Commercials are a really great way to infuse your language classes with a short burst of authentic language, but they are also really valuable as a vehicle for storytelling and discussion. Commercials are designed to be compelling and to elicit emotions. Paired with activities designed to make them comprehensible, commercials are wonderful for cultivating an environment of acquisition.
“Natural Approach teachers help make input comprehensible by providing extra-linguistic knowledge in the form of pictures and realia, and by modifying their speech.”
“All that is required (for acquisition to occur) is that the activity be interesting and comprehensible.”
─Fundamentals of Language Education,
Dr. Stephen D. Krashen 1992 www.sdkrashen.com
If there are several unfamiliar structures, you should plan to pre-teach those structures before introducing the commercial. TPR, personalized questions and answers, and storytelling are great pre-teaching techniques.
If the commercial tells a story, it is great for movie talk. Simply play the video, pausing frequently to talk about what is happening. Ask questions, using circling questions if new vocabulary/structures are being presented. Be sure to write new words on the board as well to maximize comprehension.
After pre-teaching, you might show the video itself or you might begin with still shots from the video.
A good next step after movie talk is to do a reading. Some options are to type up a description of the story in the commercial or to transcribe the commercial itself and use as a reading. During or after reading, be sure to ask questions. Ask comprehension questions, opinion questions, linking prior knowledge questions. If discussion takes over, allow it to happen.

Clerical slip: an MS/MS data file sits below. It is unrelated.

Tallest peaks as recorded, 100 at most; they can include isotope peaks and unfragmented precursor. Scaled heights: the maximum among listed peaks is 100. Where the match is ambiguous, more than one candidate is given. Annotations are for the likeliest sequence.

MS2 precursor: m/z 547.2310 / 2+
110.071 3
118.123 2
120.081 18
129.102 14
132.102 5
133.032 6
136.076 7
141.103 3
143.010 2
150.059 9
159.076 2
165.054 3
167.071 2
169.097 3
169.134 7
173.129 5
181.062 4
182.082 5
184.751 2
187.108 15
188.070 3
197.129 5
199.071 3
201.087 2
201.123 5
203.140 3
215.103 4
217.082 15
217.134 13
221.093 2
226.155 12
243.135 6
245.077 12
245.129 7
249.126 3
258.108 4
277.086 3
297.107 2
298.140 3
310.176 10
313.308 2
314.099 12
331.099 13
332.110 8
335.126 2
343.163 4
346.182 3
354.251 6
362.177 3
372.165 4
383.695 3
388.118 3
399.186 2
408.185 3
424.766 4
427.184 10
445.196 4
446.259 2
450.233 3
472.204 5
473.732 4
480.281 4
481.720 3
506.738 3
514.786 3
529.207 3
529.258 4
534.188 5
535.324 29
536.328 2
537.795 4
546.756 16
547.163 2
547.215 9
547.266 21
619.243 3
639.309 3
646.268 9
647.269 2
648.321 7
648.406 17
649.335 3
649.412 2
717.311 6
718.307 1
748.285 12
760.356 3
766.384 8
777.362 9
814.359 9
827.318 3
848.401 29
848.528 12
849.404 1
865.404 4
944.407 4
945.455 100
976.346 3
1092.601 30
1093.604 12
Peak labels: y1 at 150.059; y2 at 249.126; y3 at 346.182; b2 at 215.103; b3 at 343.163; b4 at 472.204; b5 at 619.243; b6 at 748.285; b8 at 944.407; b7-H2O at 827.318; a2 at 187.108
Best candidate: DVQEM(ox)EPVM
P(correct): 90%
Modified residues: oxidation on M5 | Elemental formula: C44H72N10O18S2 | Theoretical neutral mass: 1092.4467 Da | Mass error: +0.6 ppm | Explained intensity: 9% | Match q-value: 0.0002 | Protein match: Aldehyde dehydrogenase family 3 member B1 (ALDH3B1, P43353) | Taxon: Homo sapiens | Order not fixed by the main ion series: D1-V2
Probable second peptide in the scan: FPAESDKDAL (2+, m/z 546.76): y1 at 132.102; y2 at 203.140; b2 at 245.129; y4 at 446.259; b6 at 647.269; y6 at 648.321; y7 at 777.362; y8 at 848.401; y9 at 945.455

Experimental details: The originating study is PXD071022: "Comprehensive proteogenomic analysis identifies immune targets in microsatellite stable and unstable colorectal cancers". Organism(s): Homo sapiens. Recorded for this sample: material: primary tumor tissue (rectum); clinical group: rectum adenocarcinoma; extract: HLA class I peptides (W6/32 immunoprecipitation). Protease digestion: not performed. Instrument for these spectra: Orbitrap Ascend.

Want to assess the activity? Some ideas…
Handout from my ACTFL 2016 presentation
Want to give it a try? FREE “La abuela” Verizon Commercial activity
Something I have always struggled with is the way that my own pie-in-the-sky huge teaching ideas don’t always play out in real life the way they worked in my head. I start the year with these awesome summertime ideas that are going to be SO transformative, and then I get back to school in the fall. I am bombarded by details. I have students dropping and adding my courses for 2 weeks. I have one Spanish 3 class of 20 and one of 32. I am adding a brand new prep. I need to post my daily Essential Questions, standards, and agenda. I also must type them into Planbook.com. I must re-type them when my administrator can’t understand them in Spanish. We have handbook presentations and picture day and a bee’s nest outside our window. The first days of school are brutally hot and being a northern area we have no air conditioning. So, we do our best not to wilt and attempt to get things done. We have data to collect. Pre-test and post-test data. This data is 25% of my teacher evaluation this year which matters because tenure and seniority no longer protect me in the event of layoffs. A common department assessment will be coming all too quickly. This is the REAL WORLD.